Seth Tupper has an article at the Rapid City Journal today which seems to draw some lines of demarcation between the candidates in the GOP Primary.
State Senator Neal Tapio has drawn a hard line against the practice of Islam.
Former Governor’s Chief of Staff Dusty Johnson has drawn a line in favor of the Constitutional guarantees of freedom of religion.
…and Secretary of State Shantel Krebs is doing her best to straddle the fence, and avoid direct statements:
But in a Friday press release, state Sen. Neal Tapio, a Republican from Watertown who has said he plans to enter the U.S. House race, questioned whether the First Amendment applies to the religion of Islam as practiced by adherents known as Muslims.
“Does our Constitution offer protections and rights to a person who believes in the full implementation of Islamic Law, as practiced by 14 Islamic countries and up to 350 [million] self-described Muslims, who believe in the deadly political ideology that believes you should be killed for leaving Islam?” Tapio wrote.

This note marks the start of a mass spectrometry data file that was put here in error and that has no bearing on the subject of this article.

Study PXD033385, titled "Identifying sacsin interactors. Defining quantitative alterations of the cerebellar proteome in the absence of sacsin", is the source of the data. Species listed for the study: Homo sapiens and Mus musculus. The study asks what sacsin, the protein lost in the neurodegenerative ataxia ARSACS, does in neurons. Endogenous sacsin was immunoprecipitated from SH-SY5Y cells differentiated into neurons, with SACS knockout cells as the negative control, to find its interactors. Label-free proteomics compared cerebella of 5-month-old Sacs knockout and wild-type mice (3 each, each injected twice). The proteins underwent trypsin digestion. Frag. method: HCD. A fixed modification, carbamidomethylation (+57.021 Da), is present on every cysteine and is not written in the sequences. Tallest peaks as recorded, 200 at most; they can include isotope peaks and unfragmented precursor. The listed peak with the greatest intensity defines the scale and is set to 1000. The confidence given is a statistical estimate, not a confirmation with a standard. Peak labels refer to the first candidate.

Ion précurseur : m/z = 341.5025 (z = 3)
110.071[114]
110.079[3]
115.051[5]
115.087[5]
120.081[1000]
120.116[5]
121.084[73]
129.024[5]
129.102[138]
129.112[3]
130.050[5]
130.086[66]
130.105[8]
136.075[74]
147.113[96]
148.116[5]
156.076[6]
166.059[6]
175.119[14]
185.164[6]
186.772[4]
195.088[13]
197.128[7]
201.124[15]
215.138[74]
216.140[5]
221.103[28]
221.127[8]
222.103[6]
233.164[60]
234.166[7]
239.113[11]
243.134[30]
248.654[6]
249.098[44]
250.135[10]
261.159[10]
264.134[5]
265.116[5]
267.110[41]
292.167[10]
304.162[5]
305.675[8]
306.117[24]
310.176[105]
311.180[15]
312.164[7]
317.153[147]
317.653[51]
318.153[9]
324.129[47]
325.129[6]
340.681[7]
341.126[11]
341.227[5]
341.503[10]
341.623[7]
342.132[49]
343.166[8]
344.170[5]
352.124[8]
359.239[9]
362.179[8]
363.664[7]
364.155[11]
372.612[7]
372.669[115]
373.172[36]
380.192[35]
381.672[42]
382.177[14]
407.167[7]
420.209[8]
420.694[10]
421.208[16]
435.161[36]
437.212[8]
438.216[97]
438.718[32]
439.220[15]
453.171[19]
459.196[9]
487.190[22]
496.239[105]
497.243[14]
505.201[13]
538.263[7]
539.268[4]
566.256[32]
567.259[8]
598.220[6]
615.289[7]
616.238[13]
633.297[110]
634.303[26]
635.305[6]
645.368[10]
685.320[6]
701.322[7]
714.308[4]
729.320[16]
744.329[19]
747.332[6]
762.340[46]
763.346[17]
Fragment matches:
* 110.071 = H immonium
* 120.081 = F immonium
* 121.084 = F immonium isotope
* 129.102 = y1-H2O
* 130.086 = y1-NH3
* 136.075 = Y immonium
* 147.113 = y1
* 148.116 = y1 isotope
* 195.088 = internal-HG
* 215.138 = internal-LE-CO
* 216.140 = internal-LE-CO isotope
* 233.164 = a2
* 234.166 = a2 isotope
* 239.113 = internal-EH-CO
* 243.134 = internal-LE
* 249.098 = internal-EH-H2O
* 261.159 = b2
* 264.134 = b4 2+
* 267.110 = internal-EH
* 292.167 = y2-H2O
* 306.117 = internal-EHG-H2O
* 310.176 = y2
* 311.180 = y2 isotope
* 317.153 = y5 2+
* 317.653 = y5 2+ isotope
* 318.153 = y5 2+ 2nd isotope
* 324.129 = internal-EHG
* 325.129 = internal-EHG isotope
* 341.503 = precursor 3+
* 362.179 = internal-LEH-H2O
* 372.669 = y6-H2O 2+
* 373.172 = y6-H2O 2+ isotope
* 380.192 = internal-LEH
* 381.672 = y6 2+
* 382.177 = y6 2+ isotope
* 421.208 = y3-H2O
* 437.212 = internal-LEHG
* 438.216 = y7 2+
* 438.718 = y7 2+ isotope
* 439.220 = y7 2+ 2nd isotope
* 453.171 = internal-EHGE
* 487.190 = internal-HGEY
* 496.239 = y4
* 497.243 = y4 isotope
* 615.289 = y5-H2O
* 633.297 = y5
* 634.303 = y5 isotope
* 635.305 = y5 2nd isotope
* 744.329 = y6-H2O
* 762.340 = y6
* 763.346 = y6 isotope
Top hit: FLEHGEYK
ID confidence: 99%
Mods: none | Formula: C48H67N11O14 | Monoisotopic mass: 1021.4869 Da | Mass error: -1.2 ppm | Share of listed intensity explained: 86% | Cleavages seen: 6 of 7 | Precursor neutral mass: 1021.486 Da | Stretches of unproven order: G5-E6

“We’re a country founded on freedom of religion, and that’s what the initial Founding Fathers fought for is freedom of religion,” she said in response to the Journal’s first question.
Next, the Journal asked if religious freedom extends to Muslims. Krebs said, “This nation has the right to practice the religion of choice.”
The interview ended with her never having said “yes” or “no” to the question of whether she supports religious freedom specifically for Muslims.
Johnson, a Republican from Mitchell who formerly served as a public utilities commissioner and as chief of staff to Gov. Dennis Daugaard, said he “absolutely” supports the right of American Muslims to practice their religion.
“We live in dangerous times, and I know there are people across the globe and at home who hold extreme and un-American views,” Johnson said. “But I think we need to confront those threats with targeted, nuanced, intelligent solutions, and I think stereotyping all American Muslims is a great way to grab headlines, but a lousy way to keep us safe.”
What do you think? Do we want government telling us how to practice our faith? Do we object to that kind of oversight? Or should we all straddle the fence in some wiggly way?